In April 1981, Kumar went back to Siachen Glacier with 70-member team with blank maps and a meagre budget of 50,000 (US$700), this time covering it from its freezing snout(lowest point) at 11,946 ft to its icy source on the Saltoro Ridge (18,91 ft). He thus became the first person to scale the uncharted Siachen Glacier—the world's third pole and second biggest glacier.In his salty style, Kumar said "Once you get the heights, you're the tiger. We put the tricolour at the farthest end of Siachen." In the process, he summited Sia Kangri I(24,350 ft), India's northernmost point. In eight weeks, they climbed Saltoro Kangri I (25,400 feet) and Sia Kangri I (24,350 ft), hiked to the top of Indira Col at 24,493 ft(the watershed at the north end of the glacier), and skied to the passes on the Saltoro;Bilafond La, Saltoro Pass, Sia La, Turkistan La and Pass Italia.

Later that year in 1983, Kumar published an account of his journeys in the newsmagazine Illustrated Weekly of India.The first public acknowledgment of the manoeuvres and the developing conflict situation in the Siachen was an abbreviated article titled "High Politics in the Karakoram" by Joydeep Sircar in The Telegraph newspaper of Calcutta in 1982.[13] The full text was re-printed as "Oropolitics" in the Alpine Journal, London, in 1984.

Operation Meghdoot[edit]

Three years later, on 13 April 1984, the Indian Army launched its first major offensive attack,known as Operation Meghdoot against the Pakistani army at Siachen Glacier and established bases along the glacier. The detailed maps, plans, photographs and videos made by Kumar and his team,helped Indian Army to conquer the whole of Siachen Glacier and also the area to the west of it,along with the main ridges and passes-Sia La (7,300m), Bilafond La (6,160m), Gyong La (5,640m), Yarma La (6,100m) and Chulung La (5,800m), along the Saltoro Range.[14] The key Bilafond La (Pass of the Butterflies) is on the ancient Silk Route linking undivided India and China.

Personal life[edit]

He is married to Mridula. They have a daughter Shailaja Kumar(born 1964), India's first woman winter Olympian,who participated in 1988 in Calgary, Canada in Alpine skiing.[15][16] and a son Akshay Kumar(born 1969), an adventure travel professional who runs Mercury Himalayan Explorations, one of the first rafting companies to navigate the Ganges and Brahmaputra.[17][18][19] He now lives in Delhi.

Awards and recognition[edit]

On 25 June 2010, Narendra Kumar was honoured with the MacGregor Medal, awarded by the United Service Institution of India for the best military reconnaissance, exploration or survey in remote areas in India.

Narendra has been awarded Padma Shri, the fourth highest civilian award in India.[20]

He received Arjuna Award and was also awarded the IMF Gold Medal by the Indian Mountaineering Foundation.

Narendra Kumar is only colonel with Param Vishisht Seva Medal (PVSM) distinction in all three services,which is generally accorded to generals.

He was awarded the United Nation's fellowship for Ski Teaching and was trained in Switzerland and Austria for 4 months. In his efforts to launch river rafting in India, he made the first descent of River Indus in Ladakh and the Teesta in Sikkim.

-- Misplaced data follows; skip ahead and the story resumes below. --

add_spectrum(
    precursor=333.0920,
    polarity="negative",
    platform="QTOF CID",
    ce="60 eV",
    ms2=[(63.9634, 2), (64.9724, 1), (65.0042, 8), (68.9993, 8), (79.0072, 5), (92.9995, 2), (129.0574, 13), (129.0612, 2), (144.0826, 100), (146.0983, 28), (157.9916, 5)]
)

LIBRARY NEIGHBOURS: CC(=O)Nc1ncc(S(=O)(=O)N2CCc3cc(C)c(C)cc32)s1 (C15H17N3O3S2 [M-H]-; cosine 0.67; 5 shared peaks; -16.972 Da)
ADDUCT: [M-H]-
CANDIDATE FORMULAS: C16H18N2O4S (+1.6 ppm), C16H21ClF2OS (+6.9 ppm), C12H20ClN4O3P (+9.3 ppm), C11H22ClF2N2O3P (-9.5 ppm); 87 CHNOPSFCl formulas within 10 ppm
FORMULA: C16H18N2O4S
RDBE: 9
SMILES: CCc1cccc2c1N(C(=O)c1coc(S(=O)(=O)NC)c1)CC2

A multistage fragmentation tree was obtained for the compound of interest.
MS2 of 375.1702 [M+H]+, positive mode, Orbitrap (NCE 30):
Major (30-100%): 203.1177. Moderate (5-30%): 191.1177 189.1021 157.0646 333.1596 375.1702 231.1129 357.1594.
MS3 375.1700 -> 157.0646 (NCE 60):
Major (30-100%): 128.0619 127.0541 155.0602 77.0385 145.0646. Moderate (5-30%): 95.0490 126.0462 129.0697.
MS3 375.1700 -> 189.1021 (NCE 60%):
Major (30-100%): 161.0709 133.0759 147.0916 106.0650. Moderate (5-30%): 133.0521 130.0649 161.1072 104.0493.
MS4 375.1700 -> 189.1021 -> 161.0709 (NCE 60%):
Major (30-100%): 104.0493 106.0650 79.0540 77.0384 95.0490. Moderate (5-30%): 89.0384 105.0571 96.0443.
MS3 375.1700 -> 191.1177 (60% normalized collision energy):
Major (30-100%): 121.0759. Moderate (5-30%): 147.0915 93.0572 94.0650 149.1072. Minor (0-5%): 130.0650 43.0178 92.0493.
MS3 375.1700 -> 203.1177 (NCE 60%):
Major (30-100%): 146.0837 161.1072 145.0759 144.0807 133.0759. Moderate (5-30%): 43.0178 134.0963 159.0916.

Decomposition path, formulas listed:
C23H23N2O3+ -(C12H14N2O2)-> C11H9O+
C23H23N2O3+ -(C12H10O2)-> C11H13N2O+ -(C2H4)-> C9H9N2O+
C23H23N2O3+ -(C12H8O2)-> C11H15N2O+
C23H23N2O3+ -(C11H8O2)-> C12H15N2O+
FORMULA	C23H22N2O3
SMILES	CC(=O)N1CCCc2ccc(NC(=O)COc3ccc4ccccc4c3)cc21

He has also been awarded Kirti Chakra and Ati Vishisht Seva Medal (ASVM).

There is a Siachen Battalion HQ in Glacier named as "Kumar Base", a key forward logistics post at a height of 4,880 m.[21]

See also[edit]


  1. ^ "South Asia Defence & Strategic Review". 26 July 2011. Archived from the original on 22 February 2014. Retrieved 8 March 2014. 
  2. ^ "The first Indians on Everest". 
  3. ^ Rudraneil Sengupta (24 June 2010). "Bull’s glacier". Livemint. Retrieved 8 March 2014. 
  4. ^ "The Colonel Who Got Us Siachen". OPEN Magazine. Retrieved 8 March 2014. 
  5. ^ "Ice Station Taurus | Saikat Datta". Retrieved 8 March 2014. 
  6. ^ "Redeployment of forces at Siachen glacier to be worked out between India, Pak : DIPLOMACY – India Today". 15 July 1989. Retrieved 8 March 2014. 
  7. ^ "The Telegraph – Calcutta : At Leisure". 17 June 2006. Retrieved 8 March 2014. 
  8. ^ "India gained control over Siachen in 1984 – Economic Times". 9 April 2012. Retrieved 8 March 2014. 
  9. ^ "War on the roof of the world still chills, decades on | The National". 19 June 2012. Retrieved 8 March 2014. 
  10. ^
  11. ^
  12. ^ "Outside magazine article about Siachen battleground". Retrieved 15 April 2011. 
  13. ^ Dutta, Sujan (15 May 2006). "Kanyakumari to Siachen's secular heights". Calcutta, India: Telegraph India. Retrieved 15 April 2011. 
  14. ^ "Siachen: India and Pakistan continue their war over this desolate landscape : Special Report – India Today". Retrieved 8 March 2014. 
  15. ^ "In search of glory". Hindustan Times. Archived from the original on 13 March 2014. Retrieved 8 March 2014. 
  16. ^ "Ahuja makes her mark in winter Olympics". Retrieved 8 March 2014. 
  17. ^ "Down the Raging River". OPEN Magazine. Retrieved 8 March 2014. 
  18. ^ "Siachen trekking trip called off for now – The Times of India". 18 September 2007. Retrieved 8 March 2014. 
  19. ^ "India ignores Pak protest on Siachen tourism". 18 September 2007. Retrieved 8 March 2014. 
  20. ^ "Official Website of Indian Army". Retrieved 8 March 2014. 
  21. ^ "The Tribune, Chandigarh, India – Opinions". Retrieved 8 March 2014.